The History of Russian vodka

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In the old times Russian people didn’t have any idea of getting drunk. Before the adoption of the Christianity alcoholic beverages were put on the table to celebrate three holidays: the birth of a child, a military victory or a funeral. Expensive, rich feasts were afforded only by the Great Princes and used as political events to sign new contracts or arrange new contacts. The most popular strong beverages were considered honey wines, “braga” (strong bread beverage) and beer.

In the ancient Russian vodka was highly appreciated and used as miracle-working medicine, combined with herbs extracts for external and internal use, not more than a half a spoon. Vodka was considered good to heal the wounds and relieve the pain. The growing popularity of this strong beverage helped its fast spreading.

The first bread wine was made in the Chudov monastery in the Kremlin in the middle of 15 century. Monastery distillation competed with the State Treasury and the Great prince Ivan III brought in the First vodka monopoly that lasted till 1605.   The next reformer was Ivan The Terrible who interdicted to purchase vodka in Moscow and ordered to build for his servants a special house, which was called in a Tatar way “kabak” (that means drinking without snack). The new place became to the tsar’s liking and the entertaining place. Thanks to that, the inexhaustible source of treasury enrichment was found.

So, since 1555 kabaks appeared in different Russian cities and got into the traditional place to have a drink and a special particularity of Russian urbanism. Only common people were allowed to drink in the kabaks. People of upper classes should drink alcohol at home and the people whose activity was the art should not drink alcohol at any rate.

Successful years of Peter the Great’s government, whose love towards the feasts and festivals was the talk of the country, accustomed people to much alcohol. But the tsar also brought in the strict order in alcohol drinking. It was the rule to work the whole week and allowed to have alcoholic drinks only on the holidays. Peter I loved alcohol so much that he could drink 36 glasses of wine during the day. Thanks to him, Russian Empire learned to drink vodka in a sweeping and joyful manner.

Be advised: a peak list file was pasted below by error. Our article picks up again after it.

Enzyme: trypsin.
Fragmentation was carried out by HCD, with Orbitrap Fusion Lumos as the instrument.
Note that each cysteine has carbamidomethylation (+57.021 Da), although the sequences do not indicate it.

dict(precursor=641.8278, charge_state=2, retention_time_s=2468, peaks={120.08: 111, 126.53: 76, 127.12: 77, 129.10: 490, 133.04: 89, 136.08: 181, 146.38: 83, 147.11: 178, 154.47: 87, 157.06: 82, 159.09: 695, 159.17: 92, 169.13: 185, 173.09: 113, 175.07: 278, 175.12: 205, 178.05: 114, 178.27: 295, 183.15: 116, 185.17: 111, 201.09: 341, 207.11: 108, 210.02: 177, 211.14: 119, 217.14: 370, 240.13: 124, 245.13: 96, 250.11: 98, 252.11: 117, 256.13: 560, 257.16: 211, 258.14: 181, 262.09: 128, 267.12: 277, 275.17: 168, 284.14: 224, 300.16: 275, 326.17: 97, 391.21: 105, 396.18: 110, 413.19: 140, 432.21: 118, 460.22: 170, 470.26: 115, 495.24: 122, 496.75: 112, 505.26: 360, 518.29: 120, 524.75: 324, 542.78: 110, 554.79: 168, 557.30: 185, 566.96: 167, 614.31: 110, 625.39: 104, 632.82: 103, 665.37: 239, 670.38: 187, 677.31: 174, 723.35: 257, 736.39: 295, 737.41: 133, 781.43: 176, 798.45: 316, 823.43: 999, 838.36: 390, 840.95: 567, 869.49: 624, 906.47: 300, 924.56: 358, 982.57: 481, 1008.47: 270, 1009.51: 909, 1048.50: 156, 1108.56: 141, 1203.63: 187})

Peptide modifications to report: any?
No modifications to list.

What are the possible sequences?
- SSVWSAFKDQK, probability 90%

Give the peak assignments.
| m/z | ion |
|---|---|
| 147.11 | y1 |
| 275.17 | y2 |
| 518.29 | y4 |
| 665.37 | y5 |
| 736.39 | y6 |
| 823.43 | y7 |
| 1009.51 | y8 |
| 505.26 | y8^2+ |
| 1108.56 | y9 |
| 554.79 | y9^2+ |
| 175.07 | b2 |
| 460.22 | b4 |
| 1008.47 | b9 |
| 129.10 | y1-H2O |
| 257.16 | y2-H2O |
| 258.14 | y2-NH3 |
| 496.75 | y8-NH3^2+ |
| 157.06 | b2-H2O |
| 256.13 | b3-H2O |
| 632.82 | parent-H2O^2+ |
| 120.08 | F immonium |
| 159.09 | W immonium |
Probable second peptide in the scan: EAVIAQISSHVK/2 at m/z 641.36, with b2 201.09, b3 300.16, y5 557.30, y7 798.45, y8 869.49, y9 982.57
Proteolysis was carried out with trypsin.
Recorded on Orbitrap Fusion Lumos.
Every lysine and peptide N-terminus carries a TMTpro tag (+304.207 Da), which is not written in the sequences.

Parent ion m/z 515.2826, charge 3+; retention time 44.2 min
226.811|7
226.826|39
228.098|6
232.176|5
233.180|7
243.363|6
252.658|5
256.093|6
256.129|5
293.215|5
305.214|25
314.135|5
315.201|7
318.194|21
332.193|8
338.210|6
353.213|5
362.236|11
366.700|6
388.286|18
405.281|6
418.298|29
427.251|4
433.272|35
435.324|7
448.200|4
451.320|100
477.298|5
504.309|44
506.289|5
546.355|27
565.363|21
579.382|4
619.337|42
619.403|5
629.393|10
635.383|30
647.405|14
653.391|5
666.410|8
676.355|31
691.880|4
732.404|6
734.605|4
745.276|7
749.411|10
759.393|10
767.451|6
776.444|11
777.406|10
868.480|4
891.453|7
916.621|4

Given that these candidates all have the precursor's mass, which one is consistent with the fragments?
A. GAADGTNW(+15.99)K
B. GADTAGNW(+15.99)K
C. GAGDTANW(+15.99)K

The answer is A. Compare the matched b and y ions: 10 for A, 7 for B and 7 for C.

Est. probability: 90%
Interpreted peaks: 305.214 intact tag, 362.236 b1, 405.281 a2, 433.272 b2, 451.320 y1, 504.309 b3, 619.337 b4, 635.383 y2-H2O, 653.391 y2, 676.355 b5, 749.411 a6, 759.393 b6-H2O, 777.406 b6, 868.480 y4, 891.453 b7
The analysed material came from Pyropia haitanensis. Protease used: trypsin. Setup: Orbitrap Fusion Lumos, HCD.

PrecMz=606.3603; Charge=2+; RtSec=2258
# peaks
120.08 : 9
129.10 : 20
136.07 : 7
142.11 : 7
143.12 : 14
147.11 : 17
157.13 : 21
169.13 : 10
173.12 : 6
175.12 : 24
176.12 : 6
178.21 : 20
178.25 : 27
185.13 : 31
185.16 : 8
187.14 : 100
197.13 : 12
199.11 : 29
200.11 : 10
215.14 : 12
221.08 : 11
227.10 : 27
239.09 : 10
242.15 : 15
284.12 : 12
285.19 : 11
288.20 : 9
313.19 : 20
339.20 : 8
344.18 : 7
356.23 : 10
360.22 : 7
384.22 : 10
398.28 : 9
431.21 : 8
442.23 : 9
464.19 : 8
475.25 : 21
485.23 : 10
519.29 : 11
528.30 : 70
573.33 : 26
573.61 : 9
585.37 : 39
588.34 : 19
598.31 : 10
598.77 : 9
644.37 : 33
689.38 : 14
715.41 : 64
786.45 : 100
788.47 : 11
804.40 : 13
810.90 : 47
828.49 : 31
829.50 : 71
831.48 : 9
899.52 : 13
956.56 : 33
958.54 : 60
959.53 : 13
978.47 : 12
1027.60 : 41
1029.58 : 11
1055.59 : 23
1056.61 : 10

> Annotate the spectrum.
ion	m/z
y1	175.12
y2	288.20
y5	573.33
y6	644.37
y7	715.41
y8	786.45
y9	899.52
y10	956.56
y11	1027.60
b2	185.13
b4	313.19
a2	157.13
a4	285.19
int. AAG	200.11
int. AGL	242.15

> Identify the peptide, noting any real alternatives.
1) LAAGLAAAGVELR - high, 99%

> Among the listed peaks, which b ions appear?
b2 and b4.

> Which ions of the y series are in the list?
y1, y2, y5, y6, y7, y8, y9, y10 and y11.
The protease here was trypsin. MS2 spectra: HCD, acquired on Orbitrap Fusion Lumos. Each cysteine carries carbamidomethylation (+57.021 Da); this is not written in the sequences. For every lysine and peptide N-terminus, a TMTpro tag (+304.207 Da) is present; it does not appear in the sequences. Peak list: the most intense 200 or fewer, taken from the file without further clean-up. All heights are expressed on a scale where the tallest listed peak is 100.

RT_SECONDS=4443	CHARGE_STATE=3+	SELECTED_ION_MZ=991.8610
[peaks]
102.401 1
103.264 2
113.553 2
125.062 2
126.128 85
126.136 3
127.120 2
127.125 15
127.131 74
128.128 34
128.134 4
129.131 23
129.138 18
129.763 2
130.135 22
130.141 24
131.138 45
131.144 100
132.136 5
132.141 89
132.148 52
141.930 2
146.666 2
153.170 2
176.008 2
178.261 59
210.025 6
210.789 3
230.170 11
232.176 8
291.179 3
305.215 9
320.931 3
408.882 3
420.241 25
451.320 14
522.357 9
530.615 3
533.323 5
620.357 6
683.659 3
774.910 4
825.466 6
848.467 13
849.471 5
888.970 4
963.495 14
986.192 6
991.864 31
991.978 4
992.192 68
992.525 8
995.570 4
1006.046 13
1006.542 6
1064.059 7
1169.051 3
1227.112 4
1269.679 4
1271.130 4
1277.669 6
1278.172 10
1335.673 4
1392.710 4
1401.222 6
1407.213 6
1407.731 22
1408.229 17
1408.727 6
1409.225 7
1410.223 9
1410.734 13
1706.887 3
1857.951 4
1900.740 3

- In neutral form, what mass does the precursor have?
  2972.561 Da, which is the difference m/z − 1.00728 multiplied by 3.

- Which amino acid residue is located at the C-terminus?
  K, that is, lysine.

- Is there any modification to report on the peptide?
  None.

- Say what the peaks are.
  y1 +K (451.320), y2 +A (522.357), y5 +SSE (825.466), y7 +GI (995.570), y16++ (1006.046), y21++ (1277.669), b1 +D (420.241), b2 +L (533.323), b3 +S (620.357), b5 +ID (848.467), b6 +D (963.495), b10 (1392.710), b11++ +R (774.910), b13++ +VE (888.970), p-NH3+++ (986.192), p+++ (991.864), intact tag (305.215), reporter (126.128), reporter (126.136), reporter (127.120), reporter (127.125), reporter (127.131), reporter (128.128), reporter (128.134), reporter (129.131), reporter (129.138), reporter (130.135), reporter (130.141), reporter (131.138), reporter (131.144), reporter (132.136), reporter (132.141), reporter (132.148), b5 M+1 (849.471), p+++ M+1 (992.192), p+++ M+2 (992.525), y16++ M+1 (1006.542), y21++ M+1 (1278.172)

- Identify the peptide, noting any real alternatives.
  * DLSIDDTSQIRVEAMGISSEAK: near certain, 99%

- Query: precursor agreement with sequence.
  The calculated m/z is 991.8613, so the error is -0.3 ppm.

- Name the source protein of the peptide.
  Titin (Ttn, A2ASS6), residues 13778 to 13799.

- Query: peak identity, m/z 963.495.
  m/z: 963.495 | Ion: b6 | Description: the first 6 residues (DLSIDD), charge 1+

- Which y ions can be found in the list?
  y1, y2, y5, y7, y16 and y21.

Vodka was a must of a combat ration. Russian soldiers carried alcohol drinks to encourage themselves on the field of battle. The soldier got 2 cups of vodka (15-18%) every day.Simple workers were not deprived of their due share of vodka, too. One glass (charka) of low quality vodka was supposed to every builder, road worker or docker.

In the middle of 18 century, in the time of Catherine II alcoholic beverage manufacturing became the privilege of the aristocracy. The last royal decree admitted the complete refuse of the state monopoly and control of private practices.

During many centuries alcoholic beverage manufacturing differed by private, amateur character. The taste of “bread wine” was improved by numerous filtrations, freezing and rectifying. Every nobleman had his own brand of vodka and considered prestigious to have the A-Z assortment of vodka with different herbs: apple vodka, zest vodka an others.

Drinking culture at that time was very high. The principal rule was to keep the mind sober and the view of things sensible. At the beginning of 19 century large Peter’s mug was changed by a German glass that was of less size. In kabaks small glasses (stopka – 100 g) came into fashion. Besides the stopka, people drank vodka in shkaliki (60 g) and charki (120 g).

In 19 century the famous Russian chemist Mendeleev developed the basis of alcoholic beverage industry. He, first, determined the vague notion “vodka” with scientific characteristics. Vodka became the only name of principal Russian strong drink. Vodka is made from rye spirit, dissolved, by weight, in spring mild water until 40% alcohol. As during the experiments, Mendeleev found out that only 40% alcohol releases the maximum of heat and differs by the homogeneity.

In 1894 Mendeleev’s vodka was patented as the principal Russian alcoholic beverage, called “Moscow special” vodka.

In conclusion, it is necessary to say that only vodka from Russia is the true vodka.

2017-07-31T12:33:33+00:00 May 27th, 2002|Tags: |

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